October 2, 2008
Why is the mainstream media –which keeps lecturing Americans that Treasury Secretary Henry Paulson’s Bailout Package Version 2.0 must be passed immediately– ignoring what might be the most earth-shattering provisions in Paulson’s package?
The media needs to start asking hard questions. Here is where they need to start. If you look at page 180 of the 451-page monster bailout bill that easily passed the Senate yesterday (PDF here), you will see that it includes at Section 116 language about the tax treatment of “industrial source carbon dioxide.” It also provides, at Section 117, for a “carbon audit of the tax code.”
What could a provision about the tax treatment of “industrial source carbon dioxide” and another provision about doing a “carbon audit” of the tax code possibly have to do with restoring confidence in Wall Street’s troubled credit markets?
The answer: NOTHING.
This appears to be an attempt by global warming fanatics to lay the foundation for an economy-killing carbon tax just like the “cap-and-tax” system that is now destroying European industry.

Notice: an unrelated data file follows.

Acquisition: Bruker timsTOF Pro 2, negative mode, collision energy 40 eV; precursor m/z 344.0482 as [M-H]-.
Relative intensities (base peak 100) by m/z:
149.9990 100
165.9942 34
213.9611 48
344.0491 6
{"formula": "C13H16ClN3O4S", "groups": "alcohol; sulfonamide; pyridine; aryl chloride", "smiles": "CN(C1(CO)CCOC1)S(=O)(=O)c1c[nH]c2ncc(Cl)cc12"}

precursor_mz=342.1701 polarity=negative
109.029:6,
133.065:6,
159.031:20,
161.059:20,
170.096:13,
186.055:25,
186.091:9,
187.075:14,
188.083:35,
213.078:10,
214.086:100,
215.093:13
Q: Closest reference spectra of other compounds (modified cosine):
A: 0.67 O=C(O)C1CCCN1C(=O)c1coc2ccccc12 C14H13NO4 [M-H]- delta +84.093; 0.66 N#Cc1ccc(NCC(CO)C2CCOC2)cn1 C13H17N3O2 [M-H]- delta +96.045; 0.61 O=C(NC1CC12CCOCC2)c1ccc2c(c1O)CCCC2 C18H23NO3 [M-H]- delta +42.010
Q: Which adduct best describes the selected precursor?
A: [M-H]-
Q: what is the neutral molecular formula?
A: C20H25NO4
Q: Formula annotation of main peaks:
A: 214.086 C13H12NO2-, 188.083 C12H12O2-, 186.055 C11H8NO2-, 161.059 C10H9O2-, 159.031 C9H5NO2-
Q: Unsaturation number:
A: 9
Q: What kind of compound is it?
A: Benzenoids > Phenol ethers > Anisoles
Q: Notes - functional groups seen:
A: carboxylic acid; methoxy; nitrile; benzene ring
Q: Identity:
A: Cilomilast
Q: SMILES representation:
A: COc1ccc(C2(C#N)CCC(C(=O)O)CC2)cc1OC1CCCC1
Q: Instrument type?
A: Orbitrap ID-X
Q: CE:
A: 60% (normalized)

If you think the Mother of All Bailouts is bad, just wait till you see the carbon tax. Get ready to reduce your standard of living drastically.
It really shouldn’t be a surprise that these non-germane provisions are included in legislation that is supposed to save all of us from economic Armageddon.
After all, Henry Paulson is a confirmed environmentalist and global warming true-believer who abused his power at Goldman Sachs. While Paulson headed Goldman Sachs he simultaneously headed the Nature Conservancy and his wife was a former Conservancy board member. (See “In Goldman Sachs We Trust: How the Left’s Favorite Bank Influences Public Policy,” by Fred Lucas, Foundation Watch, October 2008.)
Henry Paulson presided over Goldman Sachs’s donation of 680,000 acres of land it owned in Tierra del Fuego, Chile to the New York-based Wildlife Conservation Society.
One of the trustees of the Wildlife Conservation Society was H. Merritt Paulson, the son of Henry Paulson.
As green critic Paul Driessen observed, at no time did anyone “assess the vast area’s potential value for timber, oil or metals, so that locals and [Goldman Sachs] shareholders would at least know the true cost of the giveaway.”